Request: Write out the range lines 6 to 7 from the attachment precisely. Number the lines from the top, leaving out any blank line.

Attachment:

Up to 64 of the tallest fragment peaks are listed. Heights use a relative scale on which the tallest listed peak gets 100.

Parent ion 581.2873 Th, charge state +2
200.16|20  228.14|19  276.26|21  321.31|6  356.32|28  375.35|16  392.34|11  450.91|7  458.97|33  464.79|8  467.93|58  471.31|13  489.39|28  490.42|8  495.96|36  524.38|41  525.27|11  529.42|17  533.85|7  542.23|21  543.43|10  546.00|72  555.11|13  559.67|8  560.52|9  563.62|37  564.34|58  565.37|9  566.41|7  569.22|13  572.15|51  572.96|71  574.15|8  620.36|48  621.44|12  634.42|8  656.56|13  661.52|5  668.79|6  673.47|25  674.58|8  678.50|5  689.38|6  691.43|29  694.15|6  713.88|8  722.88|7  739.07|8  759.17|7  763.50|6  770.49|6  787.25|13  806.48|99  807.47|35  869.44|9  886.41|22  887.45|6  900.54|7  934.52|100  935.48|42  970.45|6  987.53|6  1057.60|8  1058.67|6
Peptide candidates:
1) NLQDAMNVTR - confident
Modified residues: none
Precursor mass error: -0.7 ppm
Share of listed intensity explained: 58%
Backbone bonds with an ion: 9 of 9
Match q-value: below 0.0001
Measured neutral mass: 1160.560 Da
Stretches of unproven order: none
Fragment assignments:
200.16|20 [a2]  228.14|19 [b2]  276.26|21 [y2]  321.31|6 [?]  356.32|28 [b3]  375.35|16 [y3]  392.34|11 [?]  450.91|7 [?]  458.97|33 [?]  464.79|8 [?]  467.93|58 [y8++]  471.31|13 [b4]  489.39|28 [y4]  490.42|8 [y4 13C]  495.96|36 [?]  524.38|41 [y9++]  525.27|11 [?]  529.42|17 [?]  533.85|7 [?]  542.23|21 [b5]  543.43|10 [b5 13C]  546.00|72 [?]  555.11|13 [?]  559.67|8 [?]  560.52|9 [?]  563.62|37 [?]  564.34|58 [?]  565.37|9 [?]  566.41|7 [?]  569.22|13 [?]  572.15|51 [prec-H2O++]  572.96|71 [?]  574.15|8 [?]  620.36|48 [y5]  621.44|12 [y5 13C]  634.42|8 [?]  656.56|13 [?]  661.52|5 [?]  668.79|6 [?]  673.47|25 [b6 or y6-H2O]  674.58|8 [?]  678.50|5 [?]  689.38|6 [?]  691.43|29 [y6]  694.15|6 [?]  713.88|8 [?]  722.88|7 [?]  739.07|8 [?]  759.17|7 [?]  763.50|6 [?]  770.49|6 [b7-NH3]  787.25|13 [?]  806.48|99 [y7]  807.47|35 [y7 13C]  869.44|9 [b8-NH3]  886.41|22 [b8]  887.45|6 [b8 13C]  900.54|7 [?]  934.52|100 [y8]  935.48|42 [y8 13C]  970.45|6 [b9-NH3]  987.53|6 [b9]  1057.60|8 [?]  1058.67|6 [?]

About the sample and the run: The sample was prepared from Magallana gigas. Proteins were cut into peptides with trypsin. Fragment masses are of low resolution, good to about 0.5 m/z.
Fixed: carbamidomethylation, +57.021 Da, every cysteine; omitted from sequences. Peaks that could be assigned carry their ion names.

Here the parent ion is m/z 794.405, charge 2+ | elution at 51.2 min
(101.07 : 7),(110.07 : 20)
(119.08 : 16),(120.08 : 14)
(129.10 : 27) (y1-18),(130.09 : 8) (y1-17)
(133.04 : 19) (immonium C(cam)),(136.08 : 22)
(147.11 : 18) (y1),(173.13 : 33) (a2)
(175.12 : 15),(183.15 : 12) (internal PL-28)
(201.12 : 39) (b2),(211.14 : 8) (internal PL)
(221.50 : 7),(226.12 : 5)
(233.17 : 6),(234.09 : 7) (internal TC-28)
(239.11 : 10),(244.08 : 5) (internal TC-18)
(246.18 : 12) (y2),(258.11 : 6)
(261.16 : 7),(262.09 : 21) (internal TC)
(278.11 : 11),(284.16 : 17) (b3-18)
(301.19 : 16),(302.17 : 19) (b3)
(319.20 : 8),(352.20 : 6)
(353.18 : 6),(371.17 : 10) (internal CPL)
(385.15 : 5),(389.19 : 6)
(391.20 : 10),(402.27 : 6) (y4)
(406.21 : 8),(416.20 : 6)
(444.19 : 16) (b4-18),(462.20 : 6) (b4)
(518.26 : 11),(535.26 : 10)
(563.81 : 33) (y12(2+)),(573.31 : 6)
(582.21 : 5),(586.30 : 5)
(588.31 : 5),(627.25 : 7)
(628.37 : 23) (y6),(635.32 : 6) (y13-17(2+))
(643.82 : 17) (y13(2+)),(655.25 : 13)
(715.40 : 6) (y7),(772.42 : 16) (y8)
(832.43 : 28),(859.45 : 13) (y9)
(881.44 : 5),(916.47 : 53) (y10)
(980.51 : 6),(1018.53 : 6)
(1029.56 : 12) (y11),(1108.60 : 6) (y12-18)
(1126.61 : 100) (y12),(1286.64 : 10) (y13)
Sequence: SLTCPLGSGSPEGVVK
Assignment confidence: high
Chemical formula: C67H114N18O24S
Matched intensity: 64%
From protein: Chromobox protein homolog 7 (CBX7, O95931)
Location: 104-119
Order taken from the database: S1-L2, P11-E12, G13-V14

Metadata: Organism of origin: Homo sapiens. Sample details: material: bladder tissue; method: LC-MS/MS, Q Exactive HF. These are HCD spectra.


Modified residues: none
Precursor mass error: -0.7 ppm